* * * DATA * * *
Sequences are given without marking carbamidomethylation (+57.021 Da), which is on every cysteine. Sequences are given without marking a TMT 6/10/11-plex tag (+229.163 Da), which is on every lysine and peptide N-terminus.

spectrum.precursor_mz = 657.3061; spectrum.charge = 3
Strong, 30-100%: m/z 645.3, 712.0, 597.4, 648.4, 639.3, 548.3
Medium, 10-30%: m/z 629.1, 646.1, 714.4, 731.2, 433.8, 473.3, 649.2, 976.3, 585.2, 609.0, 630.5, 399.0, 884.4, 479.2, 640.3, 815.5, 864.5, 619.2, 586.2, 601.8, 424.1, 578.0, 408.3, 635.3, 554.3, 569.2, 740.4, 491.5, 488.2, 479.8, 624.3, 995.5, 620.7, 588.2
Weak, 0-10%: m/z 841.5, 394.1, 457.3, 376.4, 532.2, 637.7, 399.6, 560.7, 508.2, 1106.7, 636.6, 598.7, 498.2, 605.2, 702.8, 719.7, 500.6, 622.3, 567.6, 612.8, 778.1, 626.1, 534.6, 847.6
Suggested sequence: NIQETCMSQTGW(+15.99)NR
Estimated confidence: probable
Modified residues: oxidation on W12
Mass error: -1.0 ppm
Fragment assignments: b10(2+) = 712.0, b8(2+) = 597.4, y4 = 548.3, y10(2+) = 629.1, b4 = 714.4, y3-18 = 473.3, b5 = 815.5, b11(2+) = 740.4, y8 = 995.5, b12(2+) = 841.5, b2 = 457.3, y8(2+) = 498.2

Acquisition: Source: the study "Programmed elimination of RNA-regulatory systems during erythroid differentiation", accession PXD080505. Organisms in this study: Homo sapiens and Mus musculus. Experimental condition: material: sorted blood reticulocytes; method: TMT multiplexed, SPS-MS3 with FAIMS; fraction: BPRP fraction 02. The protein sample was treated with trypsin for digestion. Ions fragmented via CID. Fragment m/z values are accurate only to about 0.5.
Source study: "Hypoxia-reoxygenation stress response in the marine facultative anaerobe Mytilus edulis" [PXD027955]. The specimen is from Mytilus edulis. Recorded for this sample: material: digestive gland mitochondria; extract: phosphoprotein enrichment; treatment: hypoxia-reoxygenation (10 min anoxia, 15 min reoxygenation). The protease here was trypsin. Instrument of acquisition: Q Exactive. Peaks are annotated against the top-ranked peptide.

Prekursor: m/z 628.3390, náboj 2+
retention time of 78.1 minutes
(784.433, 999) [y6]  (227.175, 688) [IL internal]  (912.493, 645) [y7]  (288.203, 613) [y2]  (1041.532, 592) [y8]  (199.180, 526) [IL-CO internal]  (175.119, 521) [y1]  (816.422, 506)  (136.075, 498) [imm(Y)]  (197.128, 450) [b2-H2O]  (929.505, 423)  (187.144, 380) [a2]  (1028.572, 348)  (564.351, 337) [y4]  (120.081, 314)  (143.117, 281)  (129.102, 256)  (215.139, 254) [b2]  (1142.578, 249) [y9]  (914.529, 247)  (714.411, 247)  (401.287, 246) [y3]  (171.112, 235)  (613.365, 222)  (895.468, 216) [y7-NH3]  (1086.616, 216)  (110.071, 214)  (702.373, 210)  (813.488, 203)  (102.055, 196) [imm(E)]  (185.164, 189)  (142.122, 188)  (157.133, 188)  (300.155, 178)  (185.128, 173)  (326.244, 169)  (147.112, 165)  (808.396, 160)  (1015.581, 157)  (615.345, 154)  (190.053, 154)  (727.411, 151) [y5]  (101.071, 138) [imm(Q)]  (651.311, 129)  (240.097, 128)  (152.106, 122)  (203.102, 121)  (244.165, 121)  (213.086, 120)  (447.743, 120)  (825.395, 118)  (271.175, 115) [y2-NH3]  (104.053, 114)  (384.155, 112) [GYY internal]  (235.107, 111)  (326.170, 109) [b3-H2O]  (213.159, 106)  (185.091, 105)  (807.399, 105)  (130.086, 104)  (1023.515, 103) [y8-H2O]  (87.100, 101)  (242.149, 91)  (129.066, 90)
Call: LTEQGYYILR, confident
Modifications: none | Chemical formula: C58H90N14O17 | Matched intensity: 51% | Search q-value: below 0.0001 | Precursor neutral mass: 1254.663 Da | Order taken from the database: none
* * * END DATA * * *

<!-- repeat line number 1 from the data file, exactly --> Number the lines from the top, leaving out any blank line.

Sequences are given without marking carbamidomethylation (+57.021 Da), which is on every cysteine. Sequences are given without marking a TMT 6/10/11-plex tag (+229.163 Da), which is on every lysine and peptide N-terminus.